You’ve been able to develop a fan base with something creative you do on the Internet– that is REALLY hard and you should be super proud of that! If you can do it once, you can do it again, I promise you. What’s more, you can build on the fans you already have. This might be the start of accepting that no project lasts forever, but you will always have the ability inside of you to start something new. And new projects are always more sexy and exciting and fun, anyway.

    1. Agreed, as much as I empathise on the collaborator stuff and appreciate that’s what you wrote in about, there are resources here for both abusive situations and depression and I hope you make use of them.

      On a positive note, strength in one area can lead to increased confidence in other areas too. It’s possible that dealing with your collaborator situation directly will help shore up your self esteem at home, and it’s possible that getting help with your home situation will make the collaborator situation seem like a piece of cake. I sincerely hope this is the case for you LW. I wish you luck.

  7. It sounds like your partner taking a break feels kind of like getting the leg of the stool you’re on kicked in. Now everything’s precarious and scary and you’re afraid. You want your original source of support to come back, and maybe she will; but even if she does, my advice is still: put more legs down. If it’s possible, the more tiny little stublets of support you can grow, the better. Individually, none of them is nearly as strong as the support you got from working with your friend; but put together, they give you a bit more stability when you’re feeling precarious, and enrich your life when you’re feeling solid.

    I’ve seen a lot of people with depression fall into a set of similar jerkbrain traps when it comes to relationships, and they eventually worsen that depression and tax the bond. One of them is the idea of total fidelity: the idea that if you have other sources of happiness or support, especially with other people, your loved one will feel angry and betrayed; so relying solely on them is a mark of your love and devotion, and will increase the strength of your relationship.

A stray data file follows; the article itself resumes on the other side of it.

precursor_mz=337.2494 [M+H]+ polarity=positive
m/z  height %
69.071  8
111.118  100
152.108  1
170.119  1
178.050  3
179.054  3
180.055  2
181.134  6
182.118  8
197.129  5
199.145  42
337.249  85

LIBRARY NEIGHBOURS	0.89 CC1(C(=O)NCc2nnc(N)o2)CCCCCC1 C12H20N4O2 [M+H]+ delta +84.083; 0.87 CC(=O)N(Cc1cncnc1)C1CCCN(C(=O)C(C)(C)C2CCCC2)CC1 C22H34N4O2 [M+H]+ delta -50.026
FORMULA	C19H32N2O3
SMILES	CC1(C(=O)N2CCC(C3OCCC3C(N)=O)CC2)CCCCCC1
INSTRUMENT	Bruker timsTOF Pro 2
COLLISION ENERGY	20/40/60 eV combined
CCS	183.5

Another is the idea that you’ll only get the help you need if you appear really desperate. It’s like the mental equivalent of a gym class with a really unsympathetic teacher, who’s like, “You’re not bleeding? You could walk up to me to say you’re hurt? You’re not really hurt. Get back on the field.” So if you are hurt, you have to lie where you are and scream bloody murder and not do a single thing to help yourself before they’ll take you seriously. So the mental equivalent is the fear that if you seem to be coping, even a little, they’ll totally ignore or abandon you; they might take signs that you’re finding some happiness or success or friendship without them as signs that you “don’t need them anymore”. So to maintain that friendship, you work to stay depressed and isolated, for fear that an attempt to help yourself will result in losing what little support you have.

    Instead, it’s time to focus on making things better and making space for your friend to do her own thing for a bit so you’re not left hanging for however long she’s on hiatus.

    LW, your fans? They like your work and they believe in you. However, your job here is not to be a faultless content-producing slave. (If any of them pretend you are, point them here.) It’s possible to use this break, and the power of social media, to even interact with your fans in a way that’s fun and enriching for both of you. You know they’re into the kind of stuff you’re into; ask them to talk about books or movies or shades of toenail polish or whatever you’re into that you think they might like! Find out what creative projects they’re doing. Get them to write what they think should happen next and post the ones you like best on your contentspace. Push past that fear of, “What if I’m not good enough? What if they find out they don’t like me after all? What if I become boring or useless?” Reach out; connect; believe that you’ve had a real hand in creating something they love, and that means something.

    1. Just want to say I love your stool analogy, and will be keeping that in my back pocket. Thank you! :>

    2. Yes, and thank you for elucidating the dynamic of “If I ask for help before I am absolutely immobilized with pain and misery I am LYING because I could still TECHNICALLY help myself.” LW, don’t fall into this trap! Don’t think that because you are still coping now that you don’t have the right to bring this issue up and ask for help resolving it! The point is not whether you deserve help — the point is that you get to a safer and happier emotional place where you can feel good about doing the work that’s important to you!

    3. Can I just say, I love the analogy of the unfeeling gym teacher? I have known people like that and, when they weren’t around, my jerkbrain was happy to fill that role for them.

    4. Wow – I’ve had that gym-teacher-worry issue so much and never realized it. This is super helpful, thank you!